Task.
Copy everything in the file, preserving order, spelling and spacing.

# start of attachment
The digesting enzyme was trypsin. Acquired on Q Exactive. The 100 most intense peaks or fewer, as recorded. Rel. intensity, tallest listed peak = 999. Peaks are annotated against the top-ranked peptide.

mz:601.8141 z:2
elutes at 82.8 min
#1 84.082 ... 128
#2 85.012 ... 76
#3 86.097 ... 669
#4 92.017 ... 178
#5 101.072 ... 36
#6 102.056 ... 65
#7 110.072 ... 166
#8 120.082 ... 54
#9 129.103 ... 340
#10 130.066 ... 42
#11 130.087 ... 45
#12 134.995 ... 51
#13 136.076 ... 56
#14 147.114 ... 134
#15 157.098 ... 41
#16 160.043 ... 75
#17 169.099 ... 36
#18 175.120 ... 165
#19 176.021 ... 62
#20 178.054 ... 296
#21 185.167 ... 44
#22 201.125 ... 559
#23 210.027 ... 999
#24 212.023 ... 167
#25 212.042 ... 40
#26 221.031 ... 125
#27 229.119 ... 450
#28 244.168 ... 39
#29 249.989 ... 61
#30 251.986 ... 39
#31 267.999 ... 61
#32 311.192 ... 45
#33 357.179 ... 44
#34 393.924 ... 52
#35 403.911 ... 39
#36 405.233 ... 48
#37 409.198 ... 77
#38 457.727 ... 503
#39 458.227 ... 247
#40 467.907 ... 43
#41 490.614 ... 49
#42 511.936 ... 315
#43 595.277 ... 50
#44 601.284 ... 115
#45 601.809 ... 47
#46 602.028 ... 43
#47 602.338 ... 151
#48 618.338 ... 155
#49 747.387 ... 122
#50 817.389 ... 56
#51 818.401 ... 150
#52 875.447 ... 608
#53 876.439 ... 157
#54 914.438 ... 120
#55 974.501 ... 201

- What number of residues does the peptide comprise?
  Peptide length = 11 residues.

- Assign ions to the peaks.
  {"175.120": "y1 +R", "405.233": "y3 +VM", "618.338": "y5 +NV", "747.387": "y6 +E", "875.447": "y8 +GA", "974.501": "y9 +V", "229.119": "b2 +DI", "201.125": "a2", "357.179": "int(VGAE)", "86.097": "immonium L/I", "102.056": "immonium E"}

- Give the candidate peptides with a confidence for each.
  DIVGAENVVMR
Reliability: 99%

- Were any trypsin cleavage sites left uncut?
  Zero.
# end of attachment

The digesting enzyme was trypsin. Acquired on Q Exactive. The 100 most intense peaks or fewer, as recorded. Rel. intensity, tallest listed peak = 999. Peaks are annotated against the top-ranked peptide.

mz:601.8141 z:2
elutes at 82.8 min
#1 84.082 ... 128
#2 85.012 ... 76
#3 86.097 ... 669
#4 92.017 ... 178
#5 101.072 ... 36
#6 102.056 ... 65
#7 110.072 ... 166
#8 120.082 ... 54
#9 129.103 ... 340
#10 130.066 ... 42
#11 130.087 ... 45
#12 134.995 ... 51
#13 136.076 ... 56
#14 147.114 ... 134
#15 157.098 ... 41
#16 160.043 ... 75
#17 169.099 ... 36
#18 175.120 ... 165
#19 176.021 ... 62
#20 178.054 ... 296
#21 185.167 ... 44
#22 201.125 ... 559
#23 210.027 ... 999
#24 212.023 ... 167
#25 212.042 ... 40
#26 221.031 ... 125
#27 229.119 ... 450
#28 244.168 ... 39
#29 249.989 ... 61
#30 251.986 ... 39
#31 267.999 ... 61
#32 311.192 ... 45
#33 357.179 ... 44
#34 393.924 ... 52
#35 403.911 ... 39
#36 405.233 ... 48
#37 409.198 ... 77
#38 457.727 ... 503
#39 458.227 ... 247
#40 467.907 ... 43
#41 490.614 ... 49
#42 511.936 ... 315
#43 595.277 ... 50
#44 601.284 ... 115
#45 601.809 ... 47
#46 602.028 ... 43
#47 602.338 ... 151
#48 618.338 ... 155
#49 747.387 ... 122
#50 817.389 ... 56
#51 818.401 ... 150
#52 875.447 ... 608
#53 876.439 ... 157
#54 914.438 ... 120
#55 974.501 ... 201

- What number of residues does the peptide comprise?
  Peptide length = 11 residues.

- Assign ions to the peaks.
  {"175.120": "y1 +R", "405.233": "y3 +VM", "618.338": "y5 +NV", "747.387": "y6 +E", "875.447": "y8 +GA", "974.501": "y9 +V", "229.119": "b2 +DI", "201.125": "a2", "357.179": "int(VGAE)", "86.097": "immonium L/I", "102.056": "immonium E"}

- Give the candidate peptides with a confidence for each.
  DIVGAENVVMR
Reliability: 99%

- Were any trypsin cleavage sites left uncut?
  Zero.